Anatomic assessment of sympathetic peri-arterial renal nerves in man

J Am Coll Cardiol. 2014 Aug 19;64(7):635-43. doi: 10.1016/j.jacc.2014.03.059.


Background: Although renal sympathetic denervation therapy has shown promising results in patients with resistant hypertension, the human anatomy of peri-arterial renal nerves is poorly understood.

Objectives: The aim of our study was to investigate the anatomic distribution of peri-arterial sympathetic nerves around human renal arteries.

Methods: Bilateral renal arteries were collected from human autopsy subjects, and peri-arterial renal nerve anatomy was examined by using morphometric software. The ratio of afferent to efferent nerve fibers was investigated by dual immunofluorescence staining using antibodies targeted for anti-tyrosine hydroxylase and anti-calcitonin gene-related peptide.

Results: A total of 10,329 nerves were identified from 20 (12 hypertensive and 8 nonhypertensive) patients. The mean individual number of nerves in the proximal and middle segments was similar (39.6 ± 16.7 per section and 39.9 ± 1 3.9 per section), whereas the distal segment showed fewer nerves (33.6 ± 13.1 per section) (p = 0.01). Mean subject-specific nerve distance to arterial lumen was greatest in proximal segments (3.40 ± 0.78 mm), followed by middle segments (3.10 ± 0.69 mm), and least in distal segments (2.60 ± 0.77 mm) (p < 0.001). The mean number of nerves in the ventral region (11.0 ± 3.5 per section) was greater compared with the dorsal region (6.2 ± 3.0 per section) (p < 0.001). Efferent nerve fibers were predominant (tyrosine hydroxylase/calcitonin gene-related peptide ratio 25.1 ± 33.4; p < 0.0001). Nerve anatomy in hypertensive patients was not considerably different compared with nonhypertensive patients.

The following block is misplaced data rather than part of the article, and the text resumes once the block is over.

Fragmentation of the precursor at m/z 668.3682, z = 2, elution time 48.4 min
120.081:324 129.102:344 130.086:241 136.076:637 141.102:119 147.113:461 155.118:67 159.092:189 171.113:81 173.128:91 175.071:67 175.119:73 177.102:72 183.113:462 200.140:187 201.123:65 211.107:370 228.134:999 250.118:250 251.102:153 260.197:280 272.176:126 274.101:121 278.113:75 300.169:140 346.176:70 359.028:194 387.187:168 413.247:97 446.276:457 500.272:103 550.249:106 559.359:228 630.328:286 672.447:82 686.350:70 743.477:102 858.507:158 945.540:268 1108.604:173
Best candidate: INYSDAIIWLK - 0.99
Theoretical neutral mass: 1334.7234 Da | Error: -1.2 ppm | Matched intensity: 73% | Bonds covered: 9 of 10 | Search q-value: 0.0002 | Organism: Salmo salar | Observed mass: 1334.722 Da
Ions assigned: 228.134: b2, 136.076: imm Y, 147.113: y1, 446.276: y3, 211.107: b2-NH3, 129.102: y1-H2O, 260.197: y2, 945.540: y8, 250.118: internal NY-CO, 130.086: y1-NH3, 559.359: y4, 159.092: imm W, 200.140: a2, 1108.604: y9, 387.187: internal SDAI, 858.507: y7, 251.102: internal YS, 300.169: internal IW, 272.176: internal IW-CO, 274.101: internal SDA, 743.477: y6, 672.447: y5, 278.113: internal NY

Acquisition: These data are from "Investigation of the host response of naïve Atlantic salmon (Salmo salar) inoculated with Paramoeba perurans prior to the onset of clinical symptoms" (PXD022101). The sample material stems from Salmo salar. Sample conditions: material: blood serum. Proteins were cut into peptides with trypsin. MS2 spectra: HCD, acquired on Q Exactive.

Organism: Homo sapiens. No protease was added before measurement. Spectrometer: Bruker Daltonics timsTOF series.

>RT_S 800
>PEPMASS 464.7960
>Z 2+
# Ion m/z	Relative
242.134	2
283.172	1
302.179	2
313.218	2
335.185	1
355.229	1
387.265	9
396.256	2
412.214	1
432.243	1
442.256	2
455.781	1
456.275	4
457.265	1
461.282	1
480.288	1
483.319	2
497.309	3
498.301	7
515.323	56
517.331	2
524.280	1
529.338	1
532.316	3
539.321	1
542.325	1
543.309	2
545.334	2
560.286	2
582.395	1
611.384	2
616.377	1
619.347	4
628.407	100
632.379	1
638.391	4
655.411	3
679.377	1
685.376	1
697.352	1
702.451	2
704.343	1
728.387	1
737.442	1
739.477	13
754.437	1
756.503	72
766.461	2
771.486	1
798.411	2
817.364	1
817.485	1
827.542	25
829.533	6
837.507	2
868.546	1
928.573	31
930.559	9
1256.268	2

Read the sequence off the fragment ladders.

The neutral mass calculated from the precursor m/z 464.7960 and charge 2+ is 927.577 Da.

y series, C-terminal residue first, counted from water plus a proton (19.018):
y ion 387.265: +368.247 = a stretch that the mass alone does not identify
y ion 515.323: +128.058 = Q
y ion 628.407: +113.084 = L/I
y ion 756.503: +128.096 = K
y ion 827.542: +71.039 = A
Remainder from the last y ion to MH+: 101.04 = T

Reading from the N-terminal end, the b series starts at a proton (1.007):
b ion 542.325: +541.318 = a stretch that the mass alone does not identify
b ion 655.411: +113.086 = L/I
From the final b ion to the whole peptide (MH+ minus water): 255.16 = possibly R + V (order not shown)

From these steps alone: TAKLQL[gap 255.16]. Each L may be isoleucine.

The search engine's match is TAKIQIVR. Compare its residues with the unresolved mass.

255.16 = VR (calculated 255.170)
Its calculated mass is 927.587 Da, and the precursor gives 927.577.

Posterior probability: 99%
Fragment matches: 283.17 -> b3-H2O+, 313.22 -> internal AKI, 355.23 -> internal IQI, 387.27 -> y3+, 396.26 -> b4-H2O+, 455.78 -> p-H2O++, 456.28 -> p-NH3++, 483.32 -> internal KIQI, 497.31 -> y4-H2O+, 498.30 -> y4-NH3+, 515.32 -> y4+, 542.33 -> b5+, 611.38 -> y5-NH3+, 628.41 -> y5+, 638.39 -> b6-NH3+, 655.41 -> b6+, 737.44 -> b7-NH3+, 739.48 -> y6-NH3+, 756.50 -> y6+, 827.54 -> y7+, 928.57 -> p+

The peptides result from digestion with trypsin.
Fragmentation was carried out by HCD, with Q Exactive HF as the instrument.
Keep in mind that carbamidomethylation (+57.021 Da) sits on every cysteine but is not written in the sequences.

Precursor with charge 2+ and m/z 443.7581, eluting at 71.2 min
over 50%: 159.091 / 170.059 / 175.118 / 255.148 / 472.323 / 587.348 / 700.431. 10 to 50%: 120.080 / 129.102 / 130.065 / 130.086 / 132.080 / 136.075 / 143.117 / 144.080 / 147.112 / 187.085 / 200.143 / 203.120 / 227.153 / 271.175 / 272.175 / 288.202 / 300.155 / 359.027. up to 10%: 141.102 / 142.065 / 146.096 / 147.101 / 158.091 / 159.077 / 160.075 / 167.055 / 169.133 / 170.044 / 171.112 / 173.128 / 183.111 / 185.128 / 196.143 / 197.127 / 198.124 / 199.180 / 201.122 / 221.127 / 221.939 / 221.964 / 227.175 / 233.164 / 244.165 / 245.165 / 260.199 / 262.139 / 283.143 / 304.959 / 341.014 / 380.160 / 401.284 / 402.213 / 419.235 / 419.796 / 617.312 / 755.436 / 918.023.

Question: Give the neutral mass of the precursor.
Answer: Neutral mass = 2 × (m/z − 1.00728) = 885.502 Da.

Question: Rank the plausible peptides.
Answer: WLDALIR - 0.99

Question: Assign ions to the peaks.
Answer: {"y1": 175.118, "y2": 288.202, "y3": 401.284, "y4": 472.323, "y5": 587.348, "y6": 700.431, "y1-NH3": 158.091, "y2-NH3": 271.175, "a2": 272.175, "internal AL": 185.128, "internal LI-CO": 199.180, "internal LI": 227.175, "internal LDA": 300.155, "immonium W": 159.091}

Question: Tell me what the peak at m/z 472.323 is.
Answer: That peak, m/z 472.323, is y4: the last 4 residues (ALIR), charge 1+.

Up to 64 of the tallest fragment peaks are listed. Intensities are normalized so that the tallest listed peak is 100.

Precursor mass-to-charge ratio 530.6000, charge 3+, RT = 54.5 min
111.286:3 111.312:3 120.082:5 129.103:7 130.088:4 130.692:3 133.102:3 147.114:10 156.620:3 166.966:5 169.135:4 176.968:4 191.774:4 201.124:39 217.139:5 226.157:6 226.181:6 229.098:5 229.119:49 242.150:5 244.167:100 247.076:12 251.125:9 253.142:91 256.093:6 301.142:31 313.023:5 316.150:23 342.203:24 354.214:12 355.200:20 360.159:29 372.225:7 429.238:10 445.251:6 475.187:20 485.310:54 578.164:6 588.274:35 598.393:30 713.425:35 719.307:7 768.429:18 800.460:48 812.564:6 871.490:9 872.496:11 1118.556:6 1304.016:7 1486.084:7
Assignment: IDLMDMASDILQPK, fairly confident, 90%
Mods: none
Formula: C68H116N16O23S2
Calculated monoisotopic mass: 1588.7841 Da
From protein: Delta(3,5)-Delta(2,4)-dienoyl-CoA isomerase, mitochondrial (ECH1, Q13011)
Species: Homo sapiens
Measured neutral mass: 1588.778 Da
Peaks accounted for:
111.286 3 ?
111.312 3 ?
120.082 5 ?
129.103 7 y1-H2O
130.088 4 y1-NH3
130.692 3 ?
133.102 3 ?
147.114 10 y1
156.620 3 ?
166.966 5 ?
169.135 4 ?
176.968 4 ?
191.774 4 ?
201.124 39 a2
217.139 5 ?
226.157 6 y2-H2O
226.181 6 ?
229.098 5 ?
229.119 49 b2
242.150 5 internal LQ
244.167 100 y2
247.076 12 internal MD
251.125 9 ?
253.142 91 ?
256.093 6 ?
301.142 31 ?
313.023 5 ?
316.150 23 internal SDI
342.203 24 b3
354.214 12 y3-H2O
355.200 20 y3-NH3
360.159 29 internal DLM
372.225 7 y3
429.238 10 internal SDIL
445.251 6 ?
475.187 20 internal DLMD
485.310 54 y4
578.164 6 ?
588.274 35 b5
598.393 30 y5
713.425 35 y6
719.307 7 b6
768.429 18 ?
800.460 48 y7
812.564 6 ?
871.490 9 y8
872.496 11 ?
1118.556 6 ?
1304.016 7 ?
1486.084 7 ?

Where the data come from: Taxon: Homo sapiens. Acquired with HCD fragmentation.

Conclusions: The density of peri-arterial renal sympathetic nerve fibers is lower in distal segments and dorsal locations. There is a clear predominance of efferent nerve fibers, with decreasing prevalence of afferent nerves from proximal to distal peri-arterial and renal parenchyma. Understanding these anatomic patterns is important for refinement of renal denervation procedures.

Keywords: anatomy; pathology; renal denervation; sympathetic nerve.

Publication types

  • Comparative Study
  • Research Support, Non-U.S. Gov't

MeSH terms

  • Adult
  • Blood Pressure / physiology
  • Cadaver
  • Humans
  • Hypertension / diagnosis
  • Hypertension / physiopathology
  • Hypertension / surgery
  • Kidney / innervation*
  • Male
  • Middle Aged
  • Renal Artery / innervation*
  • Sympathectomy
  • Sympathetic Nervous System / anatomy & histology*